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Flu Information


Notice: ACM is working with the Allegany County Health Department to hold an H1N1 vaccination clinic for students who are at high risk to becoming ill to this particular virus. The clinic depends upon the availability of the vaccine; therefore, specific details are not available at this time. Keep checking this webpage for up to date information on H1N1 and any scheduled vaccination clinic.

 

October 20, 2009

Dear Students, Faculty, and Staff:

           As you know the H1N1 virus continues to spread. We now have our first confirmed case on campus within the student body. Please realize there is no need to panic.  We understand the threat of this virus and will continue to monitor it on campus and in the region by working closely with public information groups in Allegany, Somerset, and Bedford counties.  As new information becomes available to us from these groups, we will keep you posted through this webpage. 

For now, we are doing everything we can to keep our institution operating as usual. Here are a few things you can do to help:

  • Wash your hands often with soap and water and always practice good hygiene.
  • Cover your nose and mouth with a tissue when you cough or sneeze.
  • Know the signs and symptoms of the flu and stay home when having them. It's recommended you stay home and away from people until 24 hours after your fever breaks (100 °F or 38 °C) and are no longer taking Tylenol to reduce the fever.
  • Avoid close contact with sick people.
  • Attend a discussion panel with Dr. Raver, Allegany County Health Department director, and staff on Thursday, October 29, 2009 from 12:00 – 1:00 p.m. in the College Center Theatre.

The siren icon remains on the bottom right hand corner of the Allegany College of Maryland homepage and links to the Allegany County Health Department webpage. When the siren is red, which it currently is, there is an emergency alert in the community. However, when it is blue, this signifies that there is no alarm in the community. Since this is an ongoing situation, the most up-to-date information would be available from these reliable sources:

Centers for Disease Control (CDC) - www.cdc.gov
    http://www.cdc.gov/h1n1flu/general_info.htm
    http://www.cdc.gov/h1n1flu/sick.htm

World Health Organization (WHO) - www.who.int

State of Maryland - www.governor.maryland.gov/flu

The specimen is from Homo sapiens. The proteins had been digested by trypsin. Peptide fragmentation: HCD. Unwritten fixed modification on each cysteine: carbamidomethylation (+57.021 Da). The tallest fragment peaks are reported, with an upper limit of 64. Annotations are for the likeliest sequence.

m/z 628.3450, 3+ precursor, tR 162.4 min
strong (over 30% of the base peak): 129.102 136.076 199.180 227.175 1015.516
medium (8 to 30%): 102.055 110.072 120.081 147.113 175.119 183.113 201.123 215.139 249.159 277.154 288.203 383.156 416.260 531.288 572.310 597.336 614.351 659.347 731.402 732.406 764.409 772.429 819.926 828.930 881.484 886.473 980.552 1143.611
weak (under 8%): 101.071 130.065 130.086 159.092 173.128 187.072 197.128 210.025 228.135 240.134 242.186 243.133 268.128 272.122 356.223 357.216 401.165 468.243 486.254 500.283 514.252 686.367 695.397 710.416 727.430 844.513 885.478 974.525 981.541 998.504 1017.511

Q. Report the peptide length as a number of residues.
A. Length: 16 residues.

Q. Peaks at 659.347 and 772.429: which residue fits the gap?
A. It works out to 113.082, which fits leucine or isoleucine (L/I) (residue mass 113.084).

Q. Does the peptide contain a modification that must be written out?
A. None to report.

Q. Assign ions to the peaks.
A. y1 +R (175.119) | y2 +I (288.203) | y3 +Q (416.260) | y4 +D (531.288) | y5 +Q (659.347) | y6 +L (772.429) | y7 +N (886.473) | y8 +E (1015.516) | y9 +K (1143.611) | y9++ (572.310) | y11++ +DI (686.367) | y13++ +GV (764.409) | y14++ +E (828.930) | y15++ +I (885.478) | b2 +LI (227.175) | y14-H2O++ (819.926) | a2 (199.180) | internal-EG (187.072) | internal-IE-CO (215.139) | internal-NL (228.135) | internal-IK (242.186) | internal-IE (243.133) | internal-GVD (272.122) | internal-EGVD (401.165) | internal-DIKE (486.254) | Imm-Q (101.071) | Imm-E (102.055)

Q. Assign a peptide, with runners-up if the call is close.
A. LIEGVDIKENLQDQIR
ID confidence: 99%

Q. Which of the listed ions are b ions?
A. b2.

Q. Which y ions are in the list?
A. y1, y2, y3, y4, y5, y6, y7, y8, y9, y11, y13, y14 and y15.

State of Pennsylvania - www.H1N1inPA.com

Key facts - www.cdc.gov/h1n1flu/key_facts.htm

Preventing the flu - www.cdc.gov/flu/protect/habits.htm

About the Flu - www.flu.gov


Hotlines:
1-800-CDC-INFO (232-4636) – Centers for Disease Control (CDC) information hotline

 

 

 

 

download printable version

Allegany County Health Department
"Promoting Health and Preventing Disease"

Sue V. Raver, M.D., M.P.H., Health Officer
12501-12503 Willowbrook Road, SE
P.O. Box 1745
Cumberland, MD 21501-1745
 
Equal Opportunity Employer
301-759-5000 Phone
301-777-5674 Fax
www.alleganyhealthdept.com

PRESS RELEASE

FOR IMMEDIATE RELEASE:

July 14, 2009

FOR MORE INFORMATION:

Brenda Caldwell, PIO, (301) 759-5239

 

Novel Influenza Continues to Spread:
Residents Reminded to Remain Vigilant and Use Common-Sense Precautions to Prevent Illness

CUMBERLAND, MD – Usually by this time of the year the flu season has ended in Allegany County, and influenza is not a primary health concern during the summer months.  However, with the emergence of the novel H1N1 “swine” flu virus in April, this summer is turning out somewhat differently.  Health care professionals continue to see patients complaining of flu-like symptoms, and influenza cases continue to be identified locally, statewide, and nationally.  Although most cases of H1N1 have been mild in comparison to the regular seasonal flu, the novel virus can present a very significant danger to individuals with other underlying medical conditions.

The Centers for Disease Control and Prevention (CDC) reports as of July 2 that 170 people nationwide have died after contracting novel H1N1 influenza. In the Mid-Atlantic region, Virginia has reported two H1N1 flu-related deaths and Pennsylvania has reported four.  The Maryland Department of Health and Mental Hygiene (DHMH) reports that two people in the state have died as a result of complications from H1N1.  Both were adults from the metro area with serious underlying medical conditions.  

“This will be Maryland’s ‘Summer of Flu’ with influenza activity expected throughout the state - particularly in Central Maryland,” states DHMH Secretary John Colmers.  Even though it's a time of year when we don’t normally see much influenza, we know novel H1N1 will continue to be around through the summer and into the fall. Because of this, we want to make sure that people with underlying medical conditions who are more prone to complications, check in with their healthcare providers if they develop influenza-like illnesses.”

Nationwide, as of July 2, CDC reports more than 33,902 confirmed and probable cases of H1N1 influenza. To date, 686 cases of novel H1N1 have been confirmed in Maryland. That figure is considered a fraction of the total H1N1 flu cases statewide.  Many people who become ill with flu-like symptoms are not tested and recover within a week’s time, much like seasonal flu. H1N1 continues to respond to common antiviral medications that lessen the severity of illness. To date, only a small percentage of confirmed H1N1 cases have required hospitalization.

“We expect more flu and unfortunately as with seasonal flu, that will mean more deaths.  Despite the time of year, healthcare providers should continue to think of influenza as a possibility for patients with influenza-like illness and manage them accordingly,” said Frances Phillips, DHMH Deputy Secretary for Public Health. “Although we haven't seen any evidence of the virus changing here in Maryland, we join our healthcare partners and continue to monitor locally, nationally, and internationally for any such changes.”